Despite being a period fraught with intrinsic instability, the dot-com bubble became the first glaring example of artificial stability created through the interconnection of "rational" expectations and mythical genius. Greenspan was lauded as the financial Tertius, who defeated not only market instability, but had completely changed the economy by conquering the business cycle (the ridiculous talk of a "new normal"). None of it was true, but as long as investors believed it and feared countering it, the myth became economic and market reality - the paradox of a stable instability.

I have described this previously as nothing more than a modified "pump and dump". The "pump and dump" scheme can only work as long as the perpetrator displays some kind of credibility. For central banks, that meant prices and artificial price discovery, and it required destroying dissent. But something has changed post-2008. The economy did not simply respond to rational expectations since realized prices have not flowed through to economic expansion, and thus has created so much puzzlement following those GDP revisions.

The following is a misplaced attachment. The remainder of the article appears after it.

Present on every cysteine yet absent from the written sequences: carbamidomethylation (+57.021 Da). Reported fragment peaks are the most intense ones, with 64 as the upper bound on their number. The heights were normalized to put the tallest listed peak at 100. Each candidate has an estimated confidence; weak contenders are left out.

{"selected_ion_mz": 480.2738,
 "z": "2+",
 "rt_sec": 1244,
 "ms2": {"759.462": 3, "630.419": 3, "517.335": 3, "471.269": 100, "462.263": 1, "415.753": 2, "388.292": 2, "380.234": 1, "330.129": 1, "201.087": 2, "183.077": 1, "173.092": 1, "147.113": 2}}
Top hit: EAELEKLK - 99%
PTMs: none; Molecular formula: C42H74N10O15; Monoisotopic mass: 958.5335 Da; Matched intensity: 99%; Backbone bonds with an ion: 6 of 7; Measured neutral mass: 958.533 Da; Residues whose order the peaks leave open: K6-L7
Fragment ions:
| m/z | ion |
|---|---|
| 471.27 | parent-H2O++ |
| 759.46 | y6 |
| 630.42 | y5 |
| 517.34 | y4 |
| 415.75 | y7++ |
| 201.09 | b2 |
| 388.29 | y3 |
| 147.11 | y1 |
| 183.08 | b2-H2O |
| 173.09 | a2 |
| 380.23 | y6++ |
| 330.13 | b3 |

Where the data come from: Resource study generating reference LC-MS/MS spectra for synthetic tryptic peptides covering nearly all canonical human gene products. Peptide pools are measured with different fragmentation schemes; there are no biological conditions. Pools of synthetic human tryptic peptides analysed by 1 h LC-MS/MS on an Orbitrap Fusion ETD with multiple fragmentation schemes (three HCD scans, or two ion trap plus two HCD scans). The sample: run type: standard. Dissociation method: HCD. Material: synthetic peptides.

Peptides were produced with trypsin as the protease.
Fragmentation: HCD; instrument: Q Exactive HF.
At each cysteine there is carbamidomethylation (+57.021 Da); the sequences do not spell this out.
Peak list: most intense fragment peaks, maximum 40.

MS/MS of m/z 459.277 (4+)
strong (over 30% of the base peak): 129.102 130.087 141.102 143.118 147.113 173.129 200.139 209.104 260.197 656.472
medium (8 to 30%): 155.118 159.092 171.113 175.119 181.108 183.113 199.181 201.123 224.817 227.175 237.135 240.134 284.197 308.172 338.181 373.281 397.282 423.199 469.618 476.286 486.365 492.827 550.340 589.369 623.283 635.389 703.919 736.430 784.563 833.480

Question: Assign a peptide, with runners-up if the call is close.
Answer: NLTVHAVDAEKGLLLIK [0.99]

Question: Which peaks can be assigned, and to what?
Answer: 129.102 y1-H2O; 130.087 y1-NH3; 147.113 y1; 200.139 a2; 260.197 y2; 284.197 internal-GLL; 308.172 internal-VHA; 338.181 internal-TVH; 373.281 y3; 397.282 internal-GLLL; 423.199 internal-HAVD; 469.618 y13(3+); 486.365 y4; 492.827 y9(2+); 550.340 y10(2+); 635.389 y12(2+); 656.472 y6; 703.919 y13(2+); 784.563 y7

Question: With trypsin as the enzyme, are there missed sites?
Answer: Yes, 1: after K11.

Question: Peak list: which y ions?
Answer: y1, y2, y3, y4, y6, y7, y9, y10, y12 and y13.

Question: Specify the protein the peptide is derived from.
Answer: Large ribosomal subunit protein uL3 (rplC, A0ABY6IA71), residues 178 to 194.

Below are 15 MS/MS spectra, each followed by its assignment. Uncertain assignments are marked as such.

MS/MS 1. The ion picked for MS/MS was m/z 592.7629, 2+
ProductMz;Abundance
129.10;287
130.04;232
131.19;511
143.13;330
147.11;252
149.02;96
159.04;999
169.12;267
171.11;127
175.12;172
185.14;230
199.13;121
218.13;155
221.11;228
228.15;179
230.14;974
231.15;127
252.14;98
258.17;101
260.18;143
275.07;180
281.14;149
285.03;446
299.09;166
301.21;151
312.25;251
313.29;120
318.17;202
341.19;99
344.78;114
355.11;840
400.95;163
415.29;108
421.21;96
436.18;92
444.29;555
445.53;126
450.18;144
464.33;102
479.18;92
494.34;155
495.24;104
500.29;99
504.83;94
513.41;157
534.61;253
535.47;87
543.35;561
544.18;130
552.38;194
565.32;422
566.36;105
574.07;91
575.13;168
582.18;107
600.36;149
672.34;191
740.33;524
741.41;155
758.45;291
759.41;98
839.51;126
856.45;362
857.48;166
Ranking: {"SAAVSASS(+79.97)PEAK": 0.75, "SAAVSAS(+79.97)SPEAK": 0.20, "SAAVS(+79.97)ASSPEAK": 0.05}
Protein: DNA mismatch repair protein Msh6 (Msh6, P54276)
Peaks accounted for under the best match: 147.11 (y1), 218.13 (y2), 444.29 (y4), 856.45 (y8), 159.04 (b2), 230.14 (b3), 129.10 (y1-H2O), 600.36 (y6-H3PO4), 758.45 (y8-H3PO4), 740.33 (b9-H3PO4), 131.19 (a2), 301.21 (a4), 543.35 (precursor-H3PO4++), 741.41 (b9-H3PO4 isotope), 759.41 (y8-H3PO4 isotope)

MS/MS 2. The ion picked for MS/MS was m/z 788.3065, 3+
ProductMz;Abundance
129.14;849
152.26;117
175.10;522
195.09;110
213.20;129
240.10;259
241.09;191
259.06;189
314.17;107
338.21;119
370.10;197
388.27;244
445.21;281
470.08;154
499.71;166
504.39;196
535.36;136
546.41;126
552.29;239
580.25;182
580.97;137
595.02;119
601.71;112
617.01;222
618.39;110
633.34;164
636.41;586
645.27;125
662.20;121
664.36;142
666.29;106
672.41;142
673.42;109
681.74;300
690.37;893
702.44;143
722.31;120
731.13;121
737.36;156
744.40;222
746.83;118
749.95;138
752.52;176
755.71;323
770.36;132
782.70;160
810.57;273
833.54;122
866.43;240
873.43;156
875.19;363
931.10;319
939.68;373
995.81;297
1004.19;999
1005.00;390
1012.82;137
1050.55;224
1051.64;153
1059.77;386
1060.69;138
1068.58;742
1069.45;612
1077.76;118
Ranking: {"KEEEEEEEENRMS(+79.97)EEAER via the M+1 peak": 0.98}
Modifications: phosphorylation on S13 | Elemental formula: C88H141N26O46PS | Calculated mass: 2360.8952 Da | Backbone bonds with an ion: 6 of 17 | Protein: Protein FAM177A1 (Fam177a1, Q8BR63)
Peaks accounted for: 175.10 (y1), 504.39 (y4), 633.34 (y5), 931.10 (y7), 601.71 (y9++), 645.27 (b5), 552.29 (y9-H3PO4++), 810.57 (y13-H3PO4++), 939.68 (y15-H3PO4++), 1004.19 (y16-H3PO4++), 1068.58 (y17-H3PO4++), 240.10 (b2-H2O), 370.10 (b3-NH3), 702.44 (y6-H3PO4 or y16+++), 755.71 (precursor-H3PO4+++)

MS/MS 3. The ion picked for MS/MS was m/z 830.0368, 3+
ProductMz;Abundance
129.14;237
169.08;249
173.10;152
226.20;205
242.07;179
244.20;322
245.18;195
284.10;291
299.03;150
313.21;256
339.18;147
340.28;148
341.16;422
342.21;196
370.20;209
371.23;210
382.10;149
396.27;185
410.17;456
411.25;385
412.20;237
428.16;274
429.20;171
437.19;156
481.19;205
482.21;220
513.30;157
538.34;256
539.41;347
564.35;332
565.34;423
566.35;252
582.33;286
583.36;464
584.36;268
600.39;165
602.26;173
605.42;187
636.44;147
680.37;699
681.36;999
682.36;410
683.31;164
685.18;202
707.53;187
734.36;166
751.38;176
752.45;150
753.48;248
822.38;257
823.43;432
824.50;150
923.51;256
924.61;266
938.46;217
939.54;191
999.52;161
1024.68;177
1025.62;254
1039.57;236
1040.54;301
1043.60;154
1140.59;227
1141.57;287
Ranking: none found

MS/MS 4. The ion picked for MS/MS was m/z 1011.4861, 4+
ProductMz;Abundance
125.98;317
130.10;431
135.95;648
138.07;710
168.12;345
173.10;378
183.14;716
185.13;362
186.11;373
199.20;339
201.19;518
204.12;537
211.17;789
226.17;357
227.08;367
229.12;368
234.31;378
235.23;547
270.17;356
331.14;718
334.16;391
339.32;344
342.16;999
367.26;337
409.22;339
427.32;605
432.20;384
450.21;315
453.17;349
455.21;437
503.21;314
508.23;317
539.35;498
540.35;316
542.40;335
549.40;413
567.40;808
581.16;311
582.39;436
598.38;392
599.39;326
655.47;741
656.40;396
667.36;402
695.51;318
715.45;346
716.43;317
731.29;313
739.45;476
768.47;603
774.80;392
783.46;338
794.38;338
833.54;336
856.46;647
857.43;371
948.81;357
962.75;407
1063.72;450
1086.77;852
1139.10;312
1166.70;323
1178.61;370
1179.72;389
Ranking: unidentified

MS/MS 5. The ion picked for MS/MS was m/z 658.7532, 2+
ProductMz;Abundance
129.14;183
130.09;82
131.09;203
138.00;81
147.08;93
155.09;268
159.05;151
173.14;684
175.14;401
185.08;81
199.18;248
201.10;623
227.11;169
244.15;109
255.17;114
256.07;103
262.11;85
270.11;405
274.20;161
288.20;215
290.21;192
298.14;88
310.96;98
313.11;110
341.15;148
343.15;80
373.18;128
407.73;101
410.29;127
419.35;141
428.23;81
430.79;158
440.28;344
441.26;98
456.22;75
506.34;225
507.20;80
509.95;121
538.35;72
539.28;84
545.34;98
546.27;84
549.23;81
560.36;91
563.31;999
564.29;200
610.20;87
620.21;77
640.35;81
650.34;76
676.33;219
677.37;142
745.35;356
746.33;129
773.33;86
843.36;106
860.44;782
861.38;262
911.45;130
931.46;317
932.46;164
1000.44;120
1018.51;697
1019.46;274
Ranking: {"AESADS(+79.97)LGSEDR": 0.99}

Despite persistent efforts to get credit flowing, households and businesses (outside of large multinational firms that are taking advantage of willful dollar destruction) refuse to return to 2007. Through common sense, for the most part, they have made the rational decision to allow their personal balance sheets to be dictated by fundamental income and real savings rather than the temporal exposition of asset prices. The larger monetary flaw is exposed.

The defect is not just that the mathematical models economists have become too dependent on cannot predict anything other than a straight line. Rather, it goes all the way to the core of modern beliefs, this all-encompassing idea that an economy cannot set its own course, or even its own parameters. The progress of scientific thought has morphed into the hubristic notion that the utterly complex and often esoteric idea that an economy is better off if it is "managed". In other words, central bankers know better than the billions of opinions that are exchanged in transactions every day. The Federal Reserve's idea of a healthy economy and how to achieve it is now in direct conflict with the denizens of the United States.